Let us rewind four hours to the fateful hill where that fruitcake learnt to fly, before proving that gravity works.

A little further down the fill, at the front of the pelaton, Dixon Bard and myself, Brodie Bard, pulled into a layby to wait for our colleagues. As we were waiting, a van pulled up and a man stepped out who, after a small conversation, we found was called David.

He asked what we were doing, and when we let him know, he told us that if we went to Burger Star in Cheltenham we would be given four free drinks to help sustain us on our travels. We thanked him and moved on, but not before Moss Bard and Cheatle Bard had joined us and told us of the fruitcake’s demise.

Burger Star was the perfect place to lift our spirits. A very quirky and fun place. We gratefully accepted our free drinks, and purchased some much needed chips. David had phoned ahead to let the guys know to expect us, and we let them admire our flyer, whilst we admired the photos on the walls. One pictured the Queen visiting the place, which I really hope is real.

Fast-forward again to the Fleece Inn, Bretforton: Freaked out during the interval, we found a letter next to the fruitcake. Scared and confused the HandleBards unfolded it, huddled together and began to read.

It turned out that David, whilst getting in to his van, had overheard Moss Bard’s tale of the loss of the fruitcake. Driving up the hill, he had spotted the cake - one half on the road, the other protruding from a bush. The lady who approached Cheatle Bard with the cake at The Fleece Inn was his wife, Linda, and they knew where to find us because of the flyer we had left at Burger Star.

So Fiona, we are so pleased to announce that the HandleBards, overjoyed to be reunited with their fruitcake, consumed it all. It was delicious, and it is safe to say the cake had a little HandleBard adventure of its own. The kindness of humans is remarkable sometimes!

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Week One (Part One): “And in this mist, at all adventures go!” - The Comedy of Errors

We are four actor-producers who have been preparing for this tour since November 2013, and it feels amazing to have finally embarked on our trip.

In the past week we have pedaled through 8 counties, cycled 326 miles, experienced the hospitality of 6 families and broken two trailers…already!  

Oh, and people have liked our shows (phew!).


Okay. So lets start with bad news… This concerns our trailer, Penny:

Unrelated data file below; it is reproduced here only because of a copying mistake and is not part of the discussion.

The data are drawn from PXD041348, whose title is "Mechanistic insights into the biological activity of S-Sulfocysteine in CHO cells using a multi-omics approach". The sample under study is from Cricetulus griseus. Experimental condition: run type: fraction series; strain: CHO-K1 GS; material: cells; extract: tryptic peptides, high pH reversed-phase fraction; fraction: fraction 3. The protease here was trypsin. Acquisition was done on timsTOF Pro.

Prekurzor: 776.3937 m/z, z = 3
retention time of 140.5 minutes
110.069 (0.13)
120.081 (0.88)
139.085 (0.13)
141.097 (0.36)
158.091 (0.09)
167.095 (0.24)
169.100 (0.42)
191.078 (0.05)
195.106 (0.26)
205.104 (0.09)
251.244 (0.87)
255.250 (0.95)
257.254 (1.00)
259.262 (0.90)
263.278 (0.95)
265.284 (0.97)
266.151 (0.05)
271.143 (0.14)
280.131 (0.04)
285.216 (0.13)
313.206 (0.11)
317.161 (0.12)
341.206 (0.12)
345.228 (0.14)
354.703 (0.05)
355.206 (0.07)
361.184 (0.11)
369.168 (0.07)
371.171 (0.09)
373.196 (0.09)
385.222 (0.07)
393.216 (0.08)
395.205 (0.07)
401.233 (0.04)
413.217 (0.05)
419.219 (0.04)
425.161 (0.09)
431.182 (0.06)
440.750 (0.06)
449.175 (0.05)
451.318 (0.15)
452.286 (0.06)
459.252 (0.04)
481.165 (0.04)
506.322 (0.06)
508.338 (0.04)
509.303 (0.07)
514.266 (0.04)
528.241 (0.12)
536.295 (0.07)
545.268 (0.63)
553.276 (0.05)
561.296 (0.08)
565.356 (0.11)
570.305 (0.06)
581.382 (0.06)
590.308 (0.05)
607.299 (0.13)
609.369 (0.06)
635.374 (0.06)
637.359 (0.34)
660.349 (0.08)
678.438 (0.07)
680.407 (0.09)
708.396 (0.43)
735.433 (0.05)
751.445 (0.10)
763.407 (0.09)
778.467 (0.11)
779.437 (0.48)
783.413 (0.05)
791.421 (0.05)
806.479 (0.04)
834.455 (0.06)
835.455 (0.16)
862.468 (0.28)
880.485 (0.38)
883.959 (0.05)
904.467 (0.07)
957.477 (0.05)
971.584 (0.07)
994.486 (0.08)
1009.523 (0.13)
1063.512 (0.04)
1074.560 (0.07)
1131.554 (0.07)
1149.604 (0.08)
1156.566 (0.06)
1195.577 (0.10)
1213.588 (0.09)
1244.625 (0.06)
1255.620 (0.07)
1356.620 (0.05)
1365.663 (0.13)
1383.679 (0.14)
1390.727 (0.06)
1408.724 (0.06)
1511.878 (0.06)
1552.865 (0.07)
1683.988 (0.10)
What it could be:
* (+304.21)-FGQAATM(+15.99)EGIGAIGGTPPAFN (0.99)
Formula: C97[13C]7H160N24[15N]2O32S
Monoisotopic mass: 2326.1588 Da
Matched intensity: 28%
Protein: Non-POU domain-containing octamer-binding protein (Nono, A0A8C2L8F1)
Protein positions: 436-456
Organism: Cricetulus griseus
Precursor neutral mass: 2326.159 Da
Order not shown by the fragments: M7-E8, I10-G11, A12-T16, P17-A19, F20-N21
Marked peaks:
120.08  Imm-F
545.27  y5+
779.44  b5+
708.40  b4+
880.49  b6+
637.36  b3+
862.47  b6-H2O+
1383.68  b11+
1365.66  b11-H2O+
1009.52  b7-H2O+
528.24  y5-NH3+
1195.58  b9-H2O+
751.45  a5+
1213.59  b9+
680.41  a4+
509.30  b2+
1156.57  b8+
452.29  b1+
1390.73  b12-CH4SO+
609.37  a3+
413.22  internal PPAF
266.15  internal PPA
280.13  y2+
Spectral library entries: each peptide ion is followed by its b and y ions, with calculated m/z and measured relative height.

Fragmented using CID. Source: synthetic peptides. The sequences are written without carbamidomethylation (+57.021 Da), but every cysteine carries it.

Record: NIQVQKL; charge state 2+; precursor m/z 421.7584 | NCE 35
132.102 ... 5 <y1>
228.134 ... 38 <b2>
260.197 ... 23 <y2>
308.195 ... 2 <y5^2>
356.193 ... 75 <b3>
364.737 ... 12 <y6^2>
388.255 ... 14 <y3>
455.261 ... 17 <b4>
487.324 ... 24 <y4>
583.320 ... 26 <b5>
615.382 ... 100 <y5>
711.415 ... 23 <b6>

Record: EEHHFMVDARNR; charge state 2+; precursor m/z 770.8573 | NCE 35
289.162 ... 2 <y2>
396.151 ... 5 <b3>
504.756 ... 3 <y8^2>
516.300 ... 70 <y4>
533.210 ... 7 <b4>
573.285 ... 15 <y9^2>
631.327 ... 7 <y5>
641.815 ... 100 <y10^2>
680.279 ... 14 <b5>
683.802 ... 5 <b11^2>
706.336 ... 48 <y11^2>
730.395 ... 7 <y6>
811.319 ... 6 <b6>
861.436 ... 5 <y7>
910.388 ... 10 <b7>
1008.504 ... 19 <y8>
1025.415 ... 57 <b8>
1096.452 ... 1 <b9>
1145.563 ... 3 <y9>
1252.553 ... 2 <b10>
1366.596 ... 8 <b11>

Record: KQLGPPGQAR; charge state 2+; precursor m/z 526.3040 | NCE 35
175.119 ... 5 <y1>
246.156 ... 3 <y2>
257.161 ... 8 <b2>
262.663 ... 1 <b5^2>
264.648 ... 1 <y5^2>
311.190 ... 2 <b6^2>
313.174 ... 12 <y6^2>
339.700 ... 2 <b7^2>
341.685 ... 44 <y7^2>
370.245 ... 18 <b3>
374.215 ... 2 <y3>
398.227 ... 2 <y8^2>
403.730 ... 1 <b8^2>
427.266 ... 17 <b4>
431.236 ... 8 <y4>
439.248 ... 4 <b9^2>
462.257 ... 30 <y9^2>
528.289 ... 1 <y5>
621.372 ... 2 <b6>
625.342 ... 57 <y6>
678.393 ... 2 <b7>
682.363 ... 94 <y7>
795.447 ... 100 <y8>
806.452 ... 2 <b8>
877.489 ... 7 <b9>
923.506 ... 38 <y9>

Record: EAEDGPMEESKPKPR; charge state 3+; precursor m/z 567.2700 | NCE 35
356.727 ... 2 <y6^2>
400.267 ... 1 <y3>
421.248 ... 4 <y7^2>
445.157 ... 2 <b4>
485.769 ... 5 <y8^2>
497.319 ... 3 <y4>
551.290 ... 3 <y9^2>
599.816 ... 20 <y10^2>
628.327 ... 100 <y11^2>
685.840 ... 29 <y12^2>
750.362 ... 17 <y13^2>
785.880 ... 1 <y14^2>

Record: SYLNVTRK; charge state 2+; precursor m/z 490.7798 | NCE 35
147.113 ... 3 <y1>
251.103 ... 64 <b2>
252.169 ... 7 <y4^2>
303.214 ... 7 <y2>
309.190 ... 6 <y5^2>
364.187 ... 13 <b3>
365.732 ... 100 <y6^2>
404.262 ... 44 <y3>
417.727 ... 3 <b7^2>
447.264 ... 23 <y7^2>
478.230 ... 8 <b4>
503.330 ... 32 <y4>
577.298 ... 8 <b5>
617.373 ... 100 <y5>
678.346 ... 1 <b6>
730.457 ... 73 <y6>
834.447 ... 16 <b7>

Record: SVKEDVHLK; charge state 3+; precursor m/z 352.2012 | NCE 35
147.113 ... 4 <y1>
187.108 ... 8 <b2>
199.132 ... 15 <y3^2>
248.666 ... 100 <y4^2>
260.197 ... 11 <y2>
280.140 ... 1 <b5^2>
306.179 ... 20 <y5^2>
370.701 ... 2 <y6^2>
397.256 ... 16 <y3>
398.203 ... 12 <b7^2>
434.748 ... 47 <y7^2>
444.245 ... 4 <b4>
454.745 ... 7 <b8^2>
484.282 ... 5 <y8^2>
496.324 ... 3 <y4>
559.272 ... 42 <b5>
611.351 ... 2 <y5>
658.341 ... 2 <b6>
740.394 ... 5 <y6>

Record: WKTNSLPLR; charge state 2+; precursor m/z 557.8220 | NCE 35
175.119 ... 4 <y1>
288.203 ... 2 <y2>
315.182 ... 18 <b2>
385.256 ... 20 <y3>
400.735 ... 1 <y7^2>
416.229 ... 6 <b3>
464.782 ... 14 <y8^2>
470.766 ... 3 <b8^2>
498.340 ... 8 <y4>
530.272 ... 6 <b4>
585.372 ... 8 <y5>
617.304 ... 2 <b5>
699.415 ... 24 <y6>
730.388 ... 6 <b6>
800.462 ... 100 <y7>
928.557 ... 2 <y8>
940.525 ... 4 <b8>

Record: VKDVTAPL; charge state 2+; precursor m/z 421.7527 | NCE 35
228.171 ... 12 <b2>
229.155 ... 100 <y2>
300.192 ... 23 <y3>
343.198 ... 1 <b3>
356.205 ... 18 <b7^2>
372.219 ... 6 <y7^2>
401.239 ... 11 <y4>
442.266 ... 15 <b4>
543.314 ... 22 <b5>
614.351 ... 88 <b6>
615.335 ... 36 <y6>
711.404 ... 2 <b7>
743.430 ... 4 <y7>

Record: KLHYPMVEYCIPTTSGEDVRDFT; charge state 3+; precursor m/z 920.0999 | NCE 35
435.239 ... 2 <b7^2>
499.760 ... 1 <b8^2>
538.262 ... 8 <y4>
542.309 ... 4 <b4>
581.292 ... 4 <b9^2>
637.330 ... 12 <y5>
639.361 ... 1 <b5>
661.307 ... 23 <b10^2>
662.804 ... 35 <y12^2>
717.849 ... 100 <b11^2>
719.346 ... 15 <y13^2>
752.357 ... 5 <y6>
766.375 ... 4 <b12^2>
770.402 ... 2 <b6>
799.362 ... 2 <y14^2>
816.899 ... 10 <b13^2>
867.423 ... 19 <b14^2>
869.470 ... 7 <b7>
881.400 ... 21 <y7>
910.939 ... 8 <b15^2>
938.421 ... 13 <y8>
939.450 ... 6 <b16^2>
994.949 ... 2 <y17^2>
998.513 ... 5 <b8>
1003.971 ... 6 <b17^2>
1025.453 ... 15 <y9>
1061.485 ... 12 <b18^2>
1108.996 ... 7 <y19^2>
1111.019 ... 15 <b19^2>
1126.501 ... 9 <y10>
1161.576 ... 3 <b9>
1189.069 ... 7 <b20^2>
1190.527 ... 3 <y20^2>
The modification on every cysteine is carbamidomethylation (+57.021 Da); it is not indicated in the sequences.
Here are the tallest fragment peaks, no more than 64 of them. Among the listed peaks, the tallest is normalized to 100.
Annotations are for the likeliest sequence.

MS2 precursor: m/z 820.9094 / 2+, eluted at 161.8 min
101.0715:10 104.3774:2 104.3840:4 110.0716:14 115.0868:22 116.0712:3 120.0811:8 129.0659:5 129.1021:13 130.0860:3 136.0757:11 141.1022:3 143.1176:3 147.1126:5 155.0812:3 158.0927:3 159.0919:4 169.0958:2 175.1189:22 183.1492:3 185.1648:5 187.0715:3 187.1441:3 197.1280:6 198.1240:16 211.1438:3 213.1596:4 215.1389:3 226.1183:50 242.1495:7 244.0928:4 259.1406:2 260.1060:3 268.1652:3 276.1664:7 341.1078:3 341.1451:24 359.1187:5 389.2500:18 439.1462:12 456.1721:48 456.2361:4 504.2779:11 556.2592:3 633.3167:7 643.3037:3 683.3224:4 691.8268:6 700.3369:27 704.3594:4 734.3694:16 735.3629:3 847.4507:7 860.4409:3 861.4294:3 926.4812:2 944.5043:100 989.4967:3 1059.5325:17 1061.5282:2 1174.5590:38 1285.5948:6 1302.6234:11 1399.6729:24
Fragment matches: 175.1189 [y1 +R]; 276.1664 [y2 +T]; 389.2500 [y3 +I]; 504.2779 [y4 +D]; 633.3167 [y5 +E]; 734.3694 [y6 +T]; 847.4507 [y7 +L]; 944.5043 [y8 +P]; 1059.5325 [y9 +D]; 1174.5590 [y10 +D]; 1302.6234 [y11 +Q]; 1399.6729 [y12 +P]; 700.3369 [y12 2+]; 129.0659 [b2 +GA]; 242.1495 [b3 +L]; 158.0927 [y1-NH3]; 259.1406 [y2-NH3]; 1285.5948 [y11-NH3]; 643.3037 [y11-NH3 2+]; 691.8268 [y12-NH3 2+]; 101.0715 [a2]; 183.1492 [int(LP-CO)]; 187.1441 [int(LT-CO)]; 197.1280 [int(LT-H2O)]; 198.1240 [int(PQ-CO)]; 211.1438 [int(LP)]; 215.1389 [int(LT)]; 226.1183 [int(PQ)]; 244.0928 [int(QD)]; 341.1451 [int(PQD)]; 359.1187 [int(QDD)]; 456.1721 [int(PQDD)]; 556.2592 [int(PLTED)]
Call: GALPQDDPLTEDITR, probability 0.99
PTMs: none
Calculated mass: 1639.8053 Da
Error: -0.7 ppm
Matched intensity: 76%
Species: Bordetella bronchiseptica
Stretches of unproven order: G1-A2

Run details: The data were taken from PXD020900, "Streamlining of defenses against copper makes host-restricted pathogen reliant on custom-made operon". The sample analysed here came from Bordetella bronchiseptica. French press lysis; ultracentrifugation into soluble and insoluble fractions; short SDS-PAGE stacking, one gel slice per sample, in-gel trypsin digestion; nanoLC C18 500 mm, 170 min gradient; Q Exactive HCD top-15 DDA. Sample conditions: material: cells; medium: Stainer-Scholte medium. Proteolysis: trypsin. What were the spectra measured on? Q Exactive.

As I sit outside the Mill Arts Centre in Banbury a week into tour, sipping on a cappuccino and generally just putting my legs up, the other Bards are scouring the town high and low for a new wheel-bearing for Penny, who sadly seems to be on her last wheels.

Until now, Penny has carried all of our costumes, one of the massive tents we use for the set and various props that cannot fit onto our other trailer, Old Adam.

Yesterday, her bearing broke, which basically means (for those of you as technically minded as myself) that, if we continue cycling, the friction caused by the wheel rubbing against the axle would result in a fire, and the HandleBards would be responsible for burning down the whole of the UK…

Needless to say our insurance does not cover this, so until this problem is solved we cannot use Penny. Either we need to think up a solution to this problem very very quickly (ideally before our next show!), or we shall be performing Macbeth and The Comedy Of Errors without half the set!

This is a genuine problem, which we are working to overcome, and once we know the solution I shall let you know. However, being the relaxed Bard of the group, I am not worried. I feel we faced much worse last year. I have faith in the scouring abilities of my Bard colleagues. And besides, they serve good coffee here, so it’s not a terrible place to be stranded.


I’ll keep you posted,

Callum Brodie x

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The HandleBards’ Handbook for Beautifully British and Bonkers Touring Theatre.

The HandleBards are back in the saddle with their 2000-mile adventure, and to celebrate we thought we would write a blog to let everyone know what happens behind the scenes.  So this is the prologue to the HandleBards’ Handbook of beautifully British and bonkers touring theatre.

This whole trip is one big gamble, and it could go either way. We have no support vehicle. We have no understudies. We have a show pretty much everyday and must cycle the entire route carrying all of the props, set and costumes with us. As of right now, we cannot guarantee everyone shall survive (dramatic!), but we can guarantee that whatever happens, we shall let you know about it via this blog.

So keep your eyes peeled to join us on our adventure!

And one more thing - three months is quite a lot of time in the saddle. So we’d love you all to send us some challenges/tasks to do on the road to keep us entertained! Send them to or post them here, on Facebook or Twitter and we’ll blog all about them here!